Happiness that is sought from selfish motives, outside of the path of duty, is ill-balanced, fitful, and transitory; it passes away, and the soul is filled with loneliness and sorrow; but there is joy and satisfaction in the service of God; the Christian is not left to walk in uncertain paths; he is not left to vain regrets and disappointments. If we do not have the pleasures of this life we may still be joyful in looking to the life beyond. SC 124.2
But even here Christians may have the joy of communion with Christ; they may have the light of His love, the perpetual comfort of His presence. Every step in life may bring us closer to Jesus, may give us a deeper experience of His love, and may bring us one step nearer to the blessed home of peace. Then let us not cast away our confidence, but have firm assurance, firmer than ever before. “Hitherto hath the Lord helped us,” and He will help us to the end. 1 Samuel 7:12. Let us look to the monumental pillars, reminders of what the Lord has done to comfort us and to save us from the hand of the destroyer. Let us keep fresh in our memory all the tender mercies that God has shown us,—the tears He has wiped away, the pains He has soothed, the anxieties removed, the fears dispelled, the wants supplied, the blessings bestowed,—thus strengthening ourselves for all that is before us through the remainder of our pilgrimage. SC 125.1Read in context »
Offer of Free Pardon—Jesus sees the guilt of the past, and speaks pardon, and we must not dishonor Him by doubting His love. This feeling of guiltiness must be laid at the foot of the cross of Calvary. The sense of sinfulness has poisoned the springs of life and of true happiness. Now Jesus says, “Lay it all on Me. I will take your sins. I will give you peace. Banish no longer your self-respect, for I have bought you with the price of My own blood. You are Mine. Your weakened will I will strengthen; your remorse for sin I will remove.” TSB 259.1Read in context »
Jesus sees the guilt of the past, and speaks pardon, and we must not dishonor Him by doubting His love. This feeling of guiltiness must be laid at the foot of the cross of Calvary. The sense of sinfulness has poisoned the springs of life and of true happiness. Now Jesus says, “Lay it all on Me. I will take your sins; I will give you peace. Banish no longer your self-respect, for I have bought you with the price of My own blood. You are Mine. Your weakened will I will strengthen; your remorse for sin I will remove.” Then turn your grateful heart, trembling with uncertainty, to Him and lay hold on the hope set before you. God accepts your broken, contrite heart, and extends to you free pardon. He offers to adopt you into His family, with His grace to help your weakness, and the dear Saviour will lead you on step by step, you placing your hand in His and letting Him guide you. TMK 241.4Read in context »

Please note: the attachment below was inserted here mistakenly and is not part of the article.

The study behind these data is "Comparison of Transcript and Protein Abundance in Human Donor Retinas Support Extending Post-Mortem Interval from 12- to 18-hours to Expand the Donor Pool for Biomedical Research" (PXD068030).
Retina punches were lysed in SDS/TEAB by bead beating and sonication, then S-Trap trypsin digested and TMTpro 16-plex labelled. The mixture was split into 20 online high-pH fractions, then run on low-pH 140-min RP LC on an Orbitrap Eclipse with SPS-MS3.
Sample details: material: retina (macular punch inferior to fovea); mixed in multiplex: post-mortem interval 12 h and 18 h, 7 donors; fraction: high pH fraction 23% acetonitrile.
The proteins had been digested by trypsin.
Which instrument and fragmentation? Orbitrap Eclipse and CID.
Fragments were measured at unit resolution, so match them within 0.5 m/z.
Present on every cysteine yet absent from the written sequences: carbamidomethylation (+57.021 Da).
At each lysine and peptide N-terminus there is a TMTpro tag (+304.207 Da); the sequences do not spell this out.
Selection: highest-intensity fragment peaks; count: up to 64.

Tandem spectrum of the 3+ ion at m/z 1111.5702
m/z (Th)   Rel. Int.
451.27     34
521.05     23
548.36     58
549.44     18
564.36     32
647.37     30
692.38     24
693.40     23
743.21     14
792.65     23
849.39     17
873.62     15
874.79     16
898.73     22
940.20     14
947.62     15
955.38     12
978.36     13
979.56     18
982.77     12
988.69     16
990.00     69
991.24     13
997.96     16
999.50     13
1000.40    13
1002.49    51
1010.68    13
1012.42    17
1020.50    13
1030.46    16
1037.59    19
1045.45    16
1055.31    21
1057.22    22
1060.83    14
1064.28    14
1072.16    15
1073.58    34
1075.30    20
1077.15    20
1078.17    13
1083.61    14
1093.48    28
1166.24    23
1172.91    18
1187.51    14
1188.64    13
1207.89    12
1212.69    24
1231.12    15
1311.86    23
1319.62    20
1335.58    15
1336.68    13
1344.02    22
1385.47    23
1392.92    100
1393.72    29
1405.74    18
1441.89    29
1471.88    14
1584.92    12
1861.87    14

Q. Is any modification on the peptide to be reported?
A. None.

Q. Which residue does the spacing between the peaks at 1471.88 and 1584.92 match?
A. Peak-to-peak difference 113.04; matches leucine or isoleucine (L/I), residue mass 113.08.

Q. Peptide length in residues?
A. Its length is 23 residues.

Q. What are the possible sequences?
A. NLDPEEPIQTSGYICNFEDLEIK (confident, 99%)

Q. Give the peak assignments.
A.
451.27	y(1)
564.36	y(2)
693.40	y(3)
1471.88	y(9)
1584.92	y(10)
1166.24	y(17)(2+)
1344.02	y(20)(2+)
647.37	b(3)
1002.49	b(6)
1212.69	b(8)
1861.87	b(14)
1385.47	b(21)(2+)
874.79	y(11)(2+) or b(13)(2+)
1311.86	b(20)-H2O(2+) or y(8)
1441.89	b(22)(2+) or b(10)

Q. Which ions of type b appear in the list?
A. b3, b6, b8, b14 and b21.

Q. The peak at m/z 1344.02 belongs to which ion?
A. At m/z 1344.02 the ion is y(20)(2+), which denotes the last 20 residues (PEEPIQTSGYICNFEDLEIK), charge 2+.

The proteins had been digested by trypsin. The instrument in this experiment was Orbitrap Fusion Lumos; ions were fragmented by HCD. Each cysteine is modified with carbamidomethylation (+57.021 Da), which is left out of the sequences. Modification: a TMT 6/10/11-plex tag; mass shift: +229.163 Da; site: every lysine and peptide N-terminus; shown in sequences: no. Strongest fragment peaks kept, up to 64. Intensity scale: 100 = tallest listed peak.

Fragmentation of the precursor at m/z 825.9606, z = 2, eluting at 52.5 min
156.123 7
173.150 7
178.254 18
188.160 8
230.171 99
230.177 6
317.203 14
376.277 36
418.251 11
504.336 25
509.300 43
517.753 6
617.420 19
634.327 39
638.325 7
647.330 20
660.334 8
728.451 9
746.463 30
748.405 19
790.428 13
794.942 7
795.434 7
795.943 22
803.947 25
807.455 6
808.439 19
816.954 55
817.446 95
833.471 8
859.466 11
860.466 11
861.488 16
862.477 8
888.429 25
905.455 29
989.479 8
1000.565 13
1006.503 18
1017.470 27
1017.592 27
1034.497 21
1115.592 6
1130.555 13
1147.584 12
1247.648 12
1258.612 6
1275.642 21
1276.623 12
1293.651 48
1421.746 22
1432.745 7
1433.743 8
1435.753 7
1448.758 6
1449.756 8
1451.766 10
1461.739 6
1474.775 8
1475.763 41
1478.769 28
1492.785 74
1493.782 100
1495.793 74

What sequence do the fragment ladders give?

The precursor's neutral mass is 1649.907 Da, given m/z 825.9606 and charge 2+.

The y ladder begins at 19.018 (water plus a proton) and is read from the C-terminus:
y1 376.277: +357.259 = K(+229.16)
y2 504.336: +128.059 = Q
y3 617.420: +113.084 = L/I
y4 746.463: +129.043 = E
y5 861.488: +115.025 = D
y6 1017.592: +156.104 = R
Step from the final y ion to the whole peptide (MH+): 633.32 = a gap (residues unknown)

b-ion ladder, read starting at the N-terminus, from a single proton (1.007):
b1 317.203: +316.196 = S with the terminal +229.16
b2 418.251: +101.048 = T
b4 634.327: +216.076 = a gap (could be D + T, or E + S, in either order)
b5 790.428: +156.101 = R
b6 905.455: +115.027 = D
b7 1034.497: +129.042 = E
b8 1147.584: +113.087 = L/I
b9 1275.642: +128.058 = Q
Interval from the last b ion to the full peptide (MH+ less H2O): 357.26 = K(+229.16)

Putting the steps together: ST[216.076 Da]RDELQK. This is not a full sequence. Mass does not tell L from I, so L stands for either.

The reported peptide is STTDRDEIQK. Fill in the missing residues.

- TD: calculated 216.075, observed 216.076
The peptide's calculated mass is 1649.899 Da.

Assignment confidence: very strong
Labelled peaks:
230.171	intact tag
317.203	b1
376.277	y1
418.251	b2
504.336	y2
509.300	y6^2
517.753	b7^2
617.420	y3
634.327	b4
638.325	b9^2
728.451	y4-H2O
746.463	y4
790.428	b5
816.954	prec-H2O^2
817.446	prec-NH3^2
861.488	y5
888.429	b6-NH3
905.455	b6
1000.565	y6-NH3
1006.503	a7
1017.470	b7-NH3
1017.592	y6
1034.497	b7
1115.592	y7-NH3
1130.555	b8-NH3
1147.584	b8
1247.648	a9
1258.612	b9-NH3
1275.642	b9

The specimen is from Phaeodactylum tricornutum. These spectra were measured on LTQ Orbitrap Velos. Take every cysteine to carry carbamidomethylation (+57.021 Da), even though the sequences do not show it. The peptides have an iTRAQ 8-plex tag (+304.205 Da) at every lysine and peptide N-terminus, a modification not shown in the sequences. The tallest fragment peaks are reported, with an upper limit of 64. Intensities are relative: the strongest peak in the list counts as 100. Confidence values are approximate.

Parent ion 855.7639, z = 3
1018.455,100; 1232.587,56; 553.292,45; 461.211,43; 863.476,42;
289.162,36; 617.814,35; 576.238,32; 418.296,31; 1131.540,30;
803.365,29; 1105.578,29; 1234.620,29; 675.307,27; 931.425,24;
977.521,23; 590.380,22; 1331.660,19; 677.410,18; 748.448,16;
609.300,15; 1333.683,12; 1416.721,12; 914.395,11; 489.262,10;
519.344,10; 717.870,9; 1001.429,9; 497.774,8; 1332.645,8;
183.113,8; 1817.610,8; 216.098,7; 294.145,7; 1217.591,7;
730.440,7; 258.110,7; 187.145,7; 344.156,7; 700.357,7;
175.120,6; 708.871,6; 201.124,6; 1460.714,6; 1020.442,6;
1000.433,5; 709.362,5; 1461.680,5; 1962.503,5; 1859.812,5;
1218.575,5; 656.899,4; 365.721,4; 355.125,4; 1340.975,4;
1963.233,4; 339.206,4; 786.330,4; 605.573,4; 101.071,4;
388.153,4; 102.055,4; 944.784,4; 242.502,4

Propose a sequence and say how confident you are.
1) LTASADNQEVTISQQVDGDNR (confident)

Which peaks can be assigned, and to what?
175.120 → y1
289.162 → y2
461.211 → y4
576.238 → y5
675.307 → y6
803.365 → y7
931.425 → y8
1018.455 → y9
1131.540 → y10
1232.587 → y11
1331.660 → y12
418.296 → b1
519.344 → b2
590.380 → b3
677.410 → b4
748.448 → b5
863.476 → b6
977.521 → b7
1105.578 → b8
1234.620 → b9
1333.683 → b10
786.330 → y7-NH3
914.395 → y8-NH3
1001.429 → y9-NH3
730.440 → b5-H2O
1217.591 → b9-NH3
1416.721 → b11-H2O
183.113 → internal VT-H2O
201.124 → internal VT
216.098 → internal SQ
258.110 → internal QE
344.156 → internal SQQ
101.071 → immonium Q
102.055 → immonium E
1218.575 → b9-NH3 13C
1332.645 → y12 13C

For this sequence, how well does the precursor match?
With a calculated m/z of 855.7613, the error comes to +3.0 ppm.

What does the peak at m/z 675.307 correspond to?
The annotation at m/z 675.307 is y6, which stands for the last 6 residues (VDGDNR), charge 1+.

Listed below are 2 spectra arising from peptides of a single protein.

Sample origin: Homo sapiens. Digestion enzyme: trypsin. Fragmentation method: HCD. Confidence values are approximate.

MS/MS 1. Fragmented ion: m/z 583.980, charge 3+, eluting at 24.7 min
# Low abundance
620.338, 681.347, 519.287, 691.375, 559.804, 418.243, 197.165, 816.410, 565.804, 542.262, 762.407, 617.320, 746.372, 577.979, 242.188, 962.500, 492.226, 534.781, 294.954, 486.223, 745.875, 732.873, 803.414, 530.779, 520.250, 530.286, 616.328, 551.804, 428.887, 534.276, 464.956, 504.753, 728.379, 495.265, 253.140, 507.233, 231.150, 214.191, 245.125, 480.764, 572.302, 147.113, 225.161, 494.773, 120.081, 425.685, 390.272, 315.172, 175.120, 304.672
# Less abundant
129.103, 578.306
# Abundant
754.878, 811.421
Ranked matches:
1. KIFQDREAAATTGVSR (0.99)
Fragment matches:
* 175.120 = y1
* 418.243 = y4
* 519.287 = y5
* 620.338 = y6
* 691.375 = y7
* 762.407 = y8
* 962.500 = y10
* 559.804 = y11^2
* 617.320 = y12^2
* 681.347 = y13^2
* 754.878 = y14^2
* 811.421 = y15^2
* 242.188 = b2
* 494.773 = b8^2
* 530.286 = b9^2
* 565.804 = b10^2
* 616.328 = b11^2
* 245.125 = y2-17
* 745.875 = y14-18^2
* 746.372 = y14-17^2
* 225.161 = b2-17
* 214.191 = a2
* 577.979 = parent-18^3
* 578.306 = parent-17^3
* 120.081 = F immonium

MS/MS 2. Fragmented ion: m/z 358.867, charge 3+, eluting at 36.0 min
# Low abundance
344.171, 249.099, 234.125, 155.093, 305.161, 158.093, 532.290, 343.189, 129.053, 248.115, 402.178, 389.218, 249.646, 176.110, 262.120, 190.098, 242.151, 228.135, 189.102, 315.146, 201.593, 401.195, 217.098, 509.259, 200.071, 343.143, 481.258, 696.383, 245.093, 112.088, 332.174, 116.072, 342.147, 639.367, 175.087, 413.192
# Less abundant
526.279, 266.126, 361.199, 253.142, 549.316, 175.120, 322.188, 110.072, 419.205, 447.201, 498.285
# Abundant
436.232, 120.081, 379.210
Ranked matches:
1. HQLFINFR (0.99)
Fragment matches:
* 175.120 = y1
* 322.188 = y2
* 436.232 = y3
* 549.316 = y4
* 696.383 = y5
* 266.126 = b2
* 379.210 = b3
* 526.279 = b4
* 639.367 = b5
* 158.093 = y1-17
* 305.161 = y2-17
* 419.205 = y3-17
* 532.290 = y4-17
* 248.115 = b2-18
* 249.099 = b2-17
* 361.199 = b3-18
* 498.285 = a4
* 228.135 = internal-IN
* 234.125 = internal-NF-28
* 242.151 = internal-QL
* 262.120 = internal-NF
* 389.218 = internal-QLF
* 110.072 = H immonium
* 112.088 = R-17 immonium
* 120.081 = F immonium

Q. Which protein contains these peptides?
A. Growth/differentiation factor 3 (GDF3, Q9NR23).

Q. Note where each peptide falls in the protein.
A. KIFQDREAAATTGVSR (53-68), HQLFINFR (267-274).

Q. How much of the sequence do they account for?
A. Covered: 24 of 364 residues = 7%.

I hope that the purpose of my adopting you [Addie and May Walling] as my children will be realized—that of seeing you both useful women, children of God forming characters for the mansions which Jesus has gone to prepare for those who love Him. I greatly desire you should make this the aim, purpose, and pursuit of your life. This character building is a most important work. It is not a work that ends in this life, but which tells in the future life. What you make of yourself here through the merits and grace of Christ will be retained through eternal ages, and I am most earnest that you should not meet a low standard. “Learn of me,” says the Great Teacher, “I am meek and lowly in heart: and ye shall find rest to your soul.” The peace that Christ gives will never, never bring sorrow with it.... TDG 37.3Read in context »
It is the love of self that destroys our peace. While self is all alive, we stand ready continually to guard it from mortification and insult; but when we are dead, and our life is hid with Christ in God, we shall not take neglects or slights to heart. We shall be deaf to reproach and blind to scorn and insult. “Love suffereth long, and is kind; love envieth not; love vaunteth not itself, is not puffed up, doth not behave itself unseemly, seeketh not its own, is not provoked, taketh not account of evil; rejoiceth not in unrighteousness, but rejoiceth with the truth; beareth all things, believeth all things, hopeth all things, endureth all things. Love never faileth.” 1 Corinthians 13:4-8 , R.V. MB 16.1
Happiness drawn from earthly sources is as changeable as varying circumstances can make it; but the peace of Christ is a constant and abiding peace. It does not depend upon any circumstances in life, on the amount of worldly goods or the number of earthly friends. Christ is the fountain of living water, and happiness drawn from Him can never fail. MB 16.2
The meekness of Christ, manifested in the home, will make the inmates happy; it provokes no quarrel, gives back no angry answer, but soothes the irritated temper and diffuses a gentleness that is felt by all within its charmed circle. Wherever cherished, it makes the families of earth a part of the one great family above. MB 16.3Read in context »
The peace that Christ calls His peace, and which He bequeathed to His disciples, is not a peace which prevents all divisions; but it is a peace which is given and enjoyed in the midst of divisions. The peace that the faithful defender of the cause of Christ has is the consciousness that he is doing the will of God and reflecting His glory in good works. It is an internal rather than an external peace. Without are wars and fightings through the opposition of avowed enemies, and the coldness and suspicion of those even who claim to be friends. UL 220.2Read in context »
The gospel armor seems too weighty to be borne. Well, Jesus Christ is your armor. Hide in Him, and the wicked one will not harass or confuse your faith. Jesus has bequeathed His peace to you.... UL 335.4Read in context »
How precious is the knowledge that we have a faithful Friend, One who will impart to us a noble, elevated character that will fit us for the companionship of the heavenly angels in the courts above! His guardianship is over all His children. They have a peace that the world can neither give nor take away. The loss of earthly treasures does not make them hopeless or homeless.... UL 355.2Read in context »
The promise that He would come again, and also the thought that He had left them His peace, filled their hearts with joy.... UL 357.4Read in context »